Dorje Shedrub wrote: ↑
Tue Jul 17, 2018 4:59 am
For those who follow the practice of not handling money, please share your experiences. How do you obtain medicine, medical care, hygienic supplies, etc.? How has the practice been beneficial?
My experiences are not current. I have been out of robes for more than 20 years. However, during the 17 years I was in robes, I did not use money. My reasoning was as Buddha and his great disciples did not use money, nor should I.
I ordained in the Dhammayuttika sect in Thailand which nominally did not handle or use money. However, when I had a chance to move to Sri Lanka, I preferred it there as the monk life was simpler and many practices seemed more in tune with the time of the Buddha.
In Thailand, people tried offer money into my bowl regularly while on almsround, but during eight years in Sri Lanka this only occurred on two occasions and then it was just a few rupees.
In Bangkok, most public transport for monks was free and in Sri Lanka, special bus coupons for Sangha were available from hermitages.
I always had good supporters in Thailand, Sri Lanka and my home country, so obtaining medicine etc. was never a problem. Often, doctors and dentists offer services freely to Sangha and there are also designated wards for Sangha in hospitals.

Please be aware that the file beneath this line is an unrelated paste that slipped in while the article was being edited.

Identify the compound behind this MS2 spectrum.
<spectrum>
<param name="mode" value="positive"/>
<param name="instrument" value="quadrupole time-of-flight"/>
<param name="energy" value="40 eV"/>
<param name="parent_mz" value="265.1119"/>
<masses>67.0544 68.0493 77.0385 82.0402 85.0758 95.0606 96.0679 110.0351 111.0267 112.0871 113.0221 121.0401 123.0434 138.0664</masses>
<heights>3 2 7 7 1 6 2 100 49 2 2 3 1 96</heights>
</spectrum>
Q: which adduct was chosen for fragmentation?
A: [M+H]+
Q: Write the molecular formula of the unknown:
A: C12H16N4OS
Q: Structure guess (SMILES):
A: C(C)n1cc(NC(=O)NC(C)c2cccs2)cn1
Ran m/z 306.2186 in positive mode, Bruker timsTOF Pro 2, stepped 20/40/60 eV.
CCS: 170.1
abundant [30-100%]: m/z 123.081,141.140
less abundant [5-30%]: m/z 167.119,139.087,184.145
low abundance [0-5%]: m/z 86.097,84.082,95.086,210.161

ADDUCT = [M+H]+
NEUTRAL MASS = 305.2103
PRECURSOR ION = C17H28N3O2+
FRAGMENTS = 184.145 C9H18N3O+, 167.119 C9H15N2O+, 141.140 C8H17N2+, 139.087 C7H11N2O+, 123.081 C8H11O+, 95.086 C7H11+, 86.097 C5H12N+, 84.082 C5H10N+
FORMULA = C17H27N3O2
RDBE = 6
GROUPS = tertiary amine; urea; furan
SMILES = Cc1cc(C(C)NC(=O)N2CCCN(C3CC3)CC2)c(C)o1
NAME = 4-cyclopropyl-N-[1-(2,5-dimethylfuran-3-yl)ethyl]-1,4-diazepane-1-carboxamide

In good monasteries or hermitages, there is usually a central store of everyday requisites, robes, toiletries, stationary etc. which has been donated to the Sangha. Individuals can then request requisites from the designated storekeeper. Also, money may be offered for the use of a monastery and held by stewards. This could be used to pay for medicine, special food or travel needs etc.of Sangha.
The benefit of not using money is that promotes contentment, getting by on basic necessities. For three years I lived alone in a hut in a Sri Lankan forest. I was supported by a small vilage 1.5 km away. The villagers were very poor, but were generous and provided excellent alms food. They also were very happy to offer basic necessities such as soap, kerosene (for lighting), torch batteries etc. I was very careful to not make requests beyond their means. If I needed something extra like a new robe, I would trek 2 hours over the range to a forest hermitage where the abbot was always welcoming.
Sometimes, I went on walking tour in Sri Lanka with just bowl and robes. It was a wonderful feeling of freedom. My needs of food, shelter and medicine were always met by faithful folk along the way.